During the same summer as Woodstock, over 300,000 people attended the Harlem Cultural Festival, celebrating African American music and culture, and promoting Black pride and unity. The footage from the festival sat in a basement, unseen for over 50 years, keeping this incredible event in America’s history lost—until now.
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An intimate portrait of the city and its people. We meet the characters in the NYC subway and we follow them to the surface finding out about their lives, cravings, passions, hopes and dreams – sometimes lost and sometimes still waiting to be fulfilled. What comes out of it is an emotional tale of solitude that haunts us in 21st century western world.
Tells Lacey Schwartz’s story of growing up in a typical upper-middle-class Jewish household in Woodstock, NY, with loving parents and a strong sense of her Jewish identity — despite the open questions from those around her about how a white girl could have such dark skin. She believes her family’s explanation that her looks were inherited from her dark-skinned Sicilian grandfather. But when her parents abruptly split, her gut starts to tell her something different. At age of 18, she finally confronts her mother and learns the truth: her biological father was not the man who raised her, but a black man named Rodney with whom her mother had had an affair.
Documentary exploring the human tendency to be dishonest. Inspired by the work of social scientist, Dan Ariely, the film interweaves personal stories, expert opinions, behavioral experiments, and archival footage to reveal how and why people lie.
As a visually radical memoir, CAMERAPERSON draws on the remarkable footage that filmmaker Kirsten Johnson has shot and reframes it in ways that illuminate moments and situations that have personally affected her. What emerges is an elegant meditation on the relationship between truth and the camera frame, as Johnson transforms scenes that have been presented on Festival screens as one kind of truth into another kind of story—one about personal journey, craft, and direct human connection.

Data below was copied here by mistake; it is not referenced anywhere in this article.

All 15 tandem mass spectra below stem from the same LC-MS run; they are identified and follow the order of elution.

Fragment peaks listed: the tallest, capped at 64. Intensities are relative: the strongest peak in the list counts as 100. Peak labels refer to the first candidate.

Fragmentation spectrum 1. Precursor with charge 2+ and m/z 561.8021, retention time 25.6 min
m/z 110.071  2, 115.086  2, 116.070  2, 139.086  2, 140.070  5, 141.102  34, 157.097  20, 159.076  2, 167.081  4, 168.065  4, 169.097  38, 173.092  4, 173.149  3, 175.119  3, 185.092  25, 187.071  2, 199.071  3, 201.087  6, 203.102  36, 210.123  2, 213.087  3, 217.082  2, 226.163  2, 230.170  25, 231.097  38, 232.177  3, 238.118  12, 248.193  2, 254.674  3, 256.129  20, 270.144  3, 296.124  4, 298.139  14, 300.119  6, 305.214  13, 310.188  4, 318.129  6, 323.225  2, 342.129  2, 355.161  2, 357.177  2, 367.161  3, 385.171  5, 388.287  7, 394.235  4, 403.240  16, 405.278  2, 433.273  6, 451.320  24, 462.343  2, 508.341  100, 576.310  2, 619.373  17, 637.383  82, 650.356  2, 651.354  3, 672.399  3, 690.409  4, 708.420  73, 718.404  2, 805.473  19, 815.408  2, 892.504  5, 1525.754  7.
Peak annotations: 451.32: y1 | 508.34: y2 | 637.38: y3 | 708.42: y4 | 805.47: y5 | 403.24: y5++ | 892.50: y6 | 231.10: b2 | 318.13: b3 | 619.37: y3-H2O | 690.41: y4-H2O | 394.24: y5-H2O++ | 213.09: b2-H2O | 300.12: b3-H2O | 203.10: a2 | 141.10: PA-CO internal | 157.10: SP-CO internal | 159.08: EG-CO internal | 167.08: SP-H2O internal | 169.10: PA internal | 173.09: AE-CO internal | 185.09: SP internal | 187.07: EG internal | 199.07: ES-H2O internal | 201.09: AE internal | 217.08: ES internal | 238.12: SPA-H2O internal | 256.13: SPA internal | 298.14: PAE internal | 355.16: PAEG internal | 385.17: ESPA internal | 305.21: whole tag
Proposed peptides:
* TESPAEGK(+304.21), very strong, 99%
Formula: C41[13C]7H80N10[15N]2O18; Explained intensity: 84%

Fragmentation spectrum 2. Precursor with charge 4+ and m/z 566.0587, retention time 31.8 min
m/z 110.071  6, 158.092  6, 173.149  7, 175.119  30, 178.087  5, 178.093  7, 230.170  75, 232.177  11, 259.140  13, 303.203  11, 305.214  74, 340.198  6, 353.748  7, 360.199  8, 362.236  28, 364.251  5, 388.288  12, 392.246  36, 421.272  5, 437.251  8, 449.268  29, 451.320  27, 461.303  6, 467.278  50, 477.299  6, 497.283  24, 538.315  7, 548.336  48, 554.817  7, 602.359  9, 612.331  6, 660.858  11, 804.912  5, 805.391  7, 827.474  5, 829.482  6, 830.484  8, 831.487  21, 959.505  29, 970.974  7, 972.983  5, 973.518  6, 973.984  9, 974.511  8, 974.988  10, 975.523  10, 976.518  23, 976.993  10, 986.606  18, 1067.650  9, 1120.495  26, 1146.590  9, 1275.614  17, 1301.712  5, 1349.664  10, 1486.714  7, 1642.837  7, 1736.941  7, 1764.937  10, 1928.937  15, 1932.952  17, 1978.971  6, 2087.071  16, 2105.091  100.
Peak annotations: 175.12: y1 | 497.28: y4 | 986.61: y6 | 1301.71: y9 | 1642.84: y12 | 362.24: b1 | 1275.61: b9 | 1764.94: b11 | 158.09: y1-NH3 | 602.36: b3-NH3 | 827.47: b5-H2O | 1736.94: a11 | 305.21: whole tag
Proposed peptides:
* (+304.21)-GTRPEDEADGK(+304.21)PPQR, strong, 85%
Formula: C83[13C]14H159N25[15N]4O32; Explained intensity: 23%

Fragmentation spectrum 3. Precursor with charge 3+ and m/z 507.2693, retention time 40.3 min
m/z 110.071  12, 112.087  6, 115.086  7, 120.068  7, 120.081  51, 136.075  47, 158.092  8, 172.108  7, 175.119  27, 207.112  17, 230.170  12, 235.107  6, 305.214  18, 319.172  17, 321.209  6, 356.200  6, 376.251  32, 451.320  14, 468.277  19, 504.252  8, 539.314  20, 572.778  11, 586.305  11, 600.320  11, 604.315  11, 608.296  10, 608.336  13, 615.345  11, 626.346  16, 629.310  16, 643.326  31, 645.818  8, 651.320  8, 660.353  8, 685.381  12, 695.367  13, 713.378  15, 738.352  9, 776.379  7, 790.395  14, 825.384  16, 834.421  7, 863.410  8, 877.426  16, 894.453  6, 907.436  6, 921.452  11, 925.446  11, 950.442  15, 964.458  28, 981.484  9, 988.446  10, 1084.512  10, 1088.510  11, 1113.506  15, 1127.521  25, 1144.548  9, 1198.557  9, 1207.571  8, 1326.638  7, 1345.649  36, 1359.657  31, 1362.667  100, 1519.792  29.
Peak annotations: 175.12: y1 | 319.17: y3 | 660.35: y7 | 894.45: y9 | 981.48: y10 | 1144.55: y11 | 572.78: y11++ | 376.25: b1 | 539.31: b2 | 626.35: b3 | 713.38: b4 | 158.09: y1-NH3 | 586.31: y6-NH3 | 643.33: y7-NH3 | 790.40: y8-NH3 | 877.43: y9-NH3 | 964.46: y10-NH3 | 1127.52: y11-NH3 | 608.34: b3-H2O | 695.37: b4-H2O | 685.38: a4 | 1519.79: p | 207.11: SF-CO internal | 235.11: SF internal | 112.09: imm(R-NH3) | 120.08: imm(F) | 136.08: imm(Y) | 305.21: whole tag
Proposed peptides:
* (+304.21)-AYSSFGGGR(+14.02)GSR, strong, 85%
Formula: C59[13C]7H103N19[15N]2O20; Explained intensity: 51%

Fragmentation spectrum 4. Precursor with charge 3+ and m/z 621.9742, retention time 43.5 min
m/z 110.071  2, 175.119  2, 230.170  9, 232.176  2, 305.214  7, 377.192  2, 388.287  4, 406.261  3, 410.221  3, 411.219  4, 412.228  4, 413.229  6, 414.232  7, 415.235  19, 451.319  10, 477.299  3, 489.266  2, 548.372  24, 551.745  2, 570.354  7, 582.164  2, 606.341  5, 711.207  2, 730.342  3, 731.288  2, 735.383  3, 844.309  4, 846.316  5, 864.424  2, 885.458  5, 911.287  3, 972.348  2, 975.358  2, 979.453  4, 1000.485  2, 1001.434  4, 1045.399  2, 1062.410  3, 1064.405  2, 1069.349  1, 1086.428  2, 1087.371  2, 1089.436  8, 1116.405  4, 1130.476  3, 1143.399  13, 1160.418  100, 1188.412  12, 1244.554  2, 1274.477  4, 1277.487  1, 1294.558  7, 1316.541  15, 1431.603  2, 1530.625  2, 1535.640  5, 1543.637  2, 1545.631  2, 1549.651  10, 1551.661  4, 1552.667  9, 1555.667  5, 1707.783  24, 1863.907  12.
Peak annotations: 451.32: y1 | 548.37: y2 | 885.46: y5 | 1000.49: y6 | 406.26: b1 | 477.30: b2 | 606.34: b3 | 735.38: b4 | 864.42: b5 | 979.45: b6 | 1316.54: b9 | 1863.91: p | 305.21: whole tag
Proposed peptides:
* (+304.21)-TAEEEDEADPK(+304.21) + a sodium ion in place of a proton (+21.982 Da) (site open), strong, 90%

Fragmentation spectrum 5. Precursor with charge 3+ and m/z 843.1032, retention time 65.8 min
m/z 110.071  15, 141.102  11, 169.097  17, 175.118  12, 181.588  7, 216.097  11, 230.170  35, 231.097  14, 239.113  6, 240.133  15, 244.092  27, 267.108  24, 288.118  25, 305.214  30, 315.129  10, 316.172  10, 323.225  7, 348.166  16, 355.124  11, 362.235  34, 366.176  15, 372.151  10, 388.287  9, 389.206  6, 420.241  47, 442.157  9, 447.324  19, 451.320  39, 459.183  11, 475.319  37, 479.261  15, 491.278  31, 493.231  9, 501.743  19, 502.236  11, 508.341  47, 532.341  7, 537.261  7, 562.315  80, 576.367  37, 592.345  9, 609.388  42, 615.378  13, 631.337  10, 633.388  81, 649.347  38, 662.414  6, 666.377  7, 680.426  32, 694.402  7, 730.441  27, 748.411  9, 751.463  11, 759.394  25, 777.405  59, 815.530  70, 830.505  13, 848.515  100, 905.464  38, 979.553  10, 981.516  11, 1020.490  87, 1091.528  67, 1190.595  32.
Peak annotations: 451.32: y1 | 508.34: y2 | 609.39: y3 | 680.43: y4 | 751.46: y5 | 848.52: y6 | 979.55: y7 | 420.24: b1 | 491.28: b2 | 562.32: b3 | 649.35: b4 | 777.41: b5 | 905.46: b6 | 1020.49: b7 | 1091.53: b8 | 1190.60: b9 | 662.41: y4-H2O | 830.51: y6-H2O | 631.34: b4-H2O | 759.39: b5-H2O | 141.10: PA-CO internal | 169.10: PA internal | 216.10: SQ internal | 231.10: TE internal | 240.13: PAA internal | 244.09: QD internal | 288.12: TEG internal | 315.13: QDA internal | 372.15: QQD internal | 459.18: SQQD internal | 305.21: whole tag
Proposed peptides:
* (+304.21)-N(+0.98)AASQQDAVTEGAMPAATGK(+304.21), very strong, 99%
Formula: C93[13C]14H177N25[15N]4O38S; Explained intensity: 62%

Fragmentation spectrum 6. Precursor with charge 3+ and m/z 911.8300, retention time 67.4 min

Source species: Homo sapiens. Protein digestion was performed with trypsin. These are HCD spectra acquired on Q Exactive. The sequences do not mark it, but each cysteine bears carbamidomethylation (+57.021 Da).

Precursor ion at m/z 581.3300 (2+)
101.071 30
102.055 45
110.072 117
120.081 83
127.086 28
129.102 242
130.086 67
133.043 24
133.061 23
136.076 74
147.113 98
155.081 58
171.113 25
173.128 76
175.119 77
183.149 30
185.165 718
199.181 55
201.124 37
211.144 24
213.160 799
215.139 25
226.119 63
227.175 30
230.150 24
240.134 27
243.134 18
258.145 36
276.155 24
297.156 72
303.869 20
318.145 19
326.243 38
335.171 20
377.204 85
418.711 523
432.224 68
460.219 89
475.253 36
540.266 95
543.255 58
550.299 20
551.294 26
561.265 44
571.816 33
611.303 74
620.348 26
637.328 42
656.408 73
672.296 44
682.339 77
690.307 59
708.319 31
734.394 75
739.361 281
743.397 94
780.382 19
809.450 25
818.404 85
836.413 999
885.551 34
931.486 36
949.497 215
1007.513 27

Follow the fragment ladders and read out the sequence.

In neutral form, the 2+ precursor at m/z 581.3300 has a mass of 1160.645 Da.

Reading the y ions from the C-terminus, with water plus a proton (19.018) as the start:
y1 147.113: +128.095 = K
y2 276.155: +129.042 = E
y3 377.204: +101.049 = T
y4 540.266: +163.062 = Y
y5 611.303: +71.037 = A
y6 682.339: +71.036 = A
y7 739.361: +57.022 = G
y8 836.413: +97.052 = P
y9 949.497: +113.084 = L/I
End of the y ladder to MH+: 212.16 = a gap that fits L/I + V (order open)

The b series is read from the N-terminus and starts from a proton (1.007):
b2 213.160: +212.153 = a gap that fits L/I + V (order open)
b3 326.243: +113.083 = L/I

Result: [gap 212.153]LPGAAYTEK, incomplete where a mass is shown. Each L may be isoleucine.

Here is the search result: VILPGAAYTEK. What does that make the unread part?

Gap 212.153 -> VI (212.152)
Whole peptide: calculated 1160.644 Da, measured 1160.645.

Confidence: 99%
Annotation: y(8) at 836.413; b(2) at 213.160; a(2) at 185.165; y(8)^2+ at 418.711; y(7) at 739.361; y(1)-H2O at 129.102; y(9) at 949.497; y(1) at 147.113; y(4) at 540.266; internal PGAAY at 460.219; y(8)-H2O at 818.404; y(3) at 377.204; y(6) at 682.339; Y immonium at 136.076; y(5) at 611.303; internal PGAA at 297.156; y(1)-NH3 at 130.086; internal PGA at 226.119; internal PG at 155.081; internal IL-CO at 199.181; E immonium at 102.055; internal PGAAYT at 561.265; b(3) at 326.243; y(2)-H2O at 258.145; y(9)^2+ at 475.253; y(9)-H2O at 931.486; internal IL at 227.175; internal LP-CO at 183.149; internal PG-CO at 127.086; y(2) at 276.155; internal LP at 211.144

Brooklyn Castle is a documentary about I.S. 318 – an inner-city school where more than 65 percent of students are from homes with incomes below the federal poverty level – that also happens to have the best, most winning junior high school chess team in the country. (If Albert Einstein, who was rated 1800, were to join the team, he’d only rank fifth best.) Chess has transformed the school from one cited in 2003 as a “school in need of improvement” to one of New York City’s best. But a series of recession-driven public school budget cuts now threaten to undermine those hard-won successes.
To a growing number of Mexicans and Latinos in the Americas, narco-traffickers have become iconic outlaws and the new models of fame and success. They represent a pathway out of the ghetto, nurturing a new American dream fueled by the war on drugs. Narco Cultura looks at this explosive phenomenon from within, exposing cycles of addiction to money, drugs, and violence that are rapidly gaining strength on both sides of the U.S.-Mexico border
This documentary covers the span of George Michael’s entire career, concentrating on the formative period in the late Grammy® Award winner’s life and career, leading up to and following the making of his acclaimed, best-selling album “Listen Without Prejudice Vol. 1” and his subsequent, infamous High Court battle with his record label that followed, while also becoming poignantly personal about the death of his late partner and first love, Anselmo Feleppa.
Grammy-winning singer Loudon Wainwright III reflects upon his unique relationship with his father in an evening of original songs and heartfelt stories.